Now consider the following. When we contemplate the human organization as a whole, if we are not satisfied with abstraction but want to move on to reality, then we cannot really say: We are only what is within our skin. We have within us the respiratory process, it may be about to begin, or it may be proceeding with the transformation of oxygen and so on. But what is in us now was outside us before and it belonged to the world. And, what is in us now, when exhaled, will again belong to the world. As soon as we approach the rhythmic system, we do not find ourselves individualized organically in the same way as we picture ourself when we consider only what is not of an aeriform nature within our skin. When the human being becomes fully aware that he exchanges his aeriform organization quite rapidly—now the air is without, now it is within—he cannot help but appear to himself as a self-conscious finger would appear to itself, as a part of our organism. The finger could not say: I am independent—it could only feel part of the whole human organism. As a breathing organism, we must feel the same way. We are members of our cosmic surroundings precisely by virtue of the respiratory organism and the only reason we do not pay attention to the fact that we are a part of it is because we perform this rhythmical organizing activity naturally, almost unconsciously.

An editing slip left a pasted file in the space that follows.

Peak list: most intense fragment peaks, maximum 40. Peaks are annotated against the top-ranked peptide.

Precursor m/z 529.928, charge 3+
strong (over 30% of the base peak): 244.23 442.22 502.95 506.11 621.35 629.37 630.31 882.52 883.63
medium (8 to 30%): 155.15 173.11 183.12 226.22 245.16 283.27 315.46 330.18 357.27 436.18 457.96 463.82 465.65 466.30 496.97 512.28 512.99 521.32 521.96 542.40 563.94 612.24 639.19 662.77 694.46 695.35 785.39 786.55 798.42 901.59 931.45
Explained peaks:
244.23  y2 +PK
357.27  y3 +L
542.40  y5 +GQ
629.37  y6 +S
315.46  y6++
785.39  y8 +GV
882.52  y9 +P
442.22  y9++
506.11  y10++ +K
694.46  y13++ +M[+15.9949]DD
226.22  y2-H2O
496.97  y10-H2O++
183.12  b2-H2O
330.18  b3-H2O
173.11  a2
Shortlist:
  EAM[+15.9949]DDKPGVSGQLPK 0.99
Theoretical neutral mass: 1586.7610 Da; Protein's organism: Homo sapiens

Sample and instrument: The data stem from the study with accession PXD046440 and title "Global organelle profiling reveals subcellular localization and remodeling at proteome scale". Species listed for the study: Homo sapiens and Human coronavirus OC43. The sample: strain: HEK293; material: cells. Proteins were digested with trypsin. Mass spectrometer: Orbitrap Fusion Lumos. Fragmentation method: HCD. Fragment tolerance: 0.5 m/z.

When, on the other hand, this fact is raised to consciousness through the yoga process, one notices that, in fact, it is not just material air that is inhaled and combined with one's self, but along with the air something of a soul-spiritual nature is inhaled and assimilated. When exhaling, something of a soul-spiritual nature is returned to the outer world. One comes to know not only one's material connection with the cosmic surroundings; one also comes to know one's soul-spiritual connection with the cosmic surroundings. The entire rhythmic process is metamorphosed so that a soul-spiritual element can incorporate itself.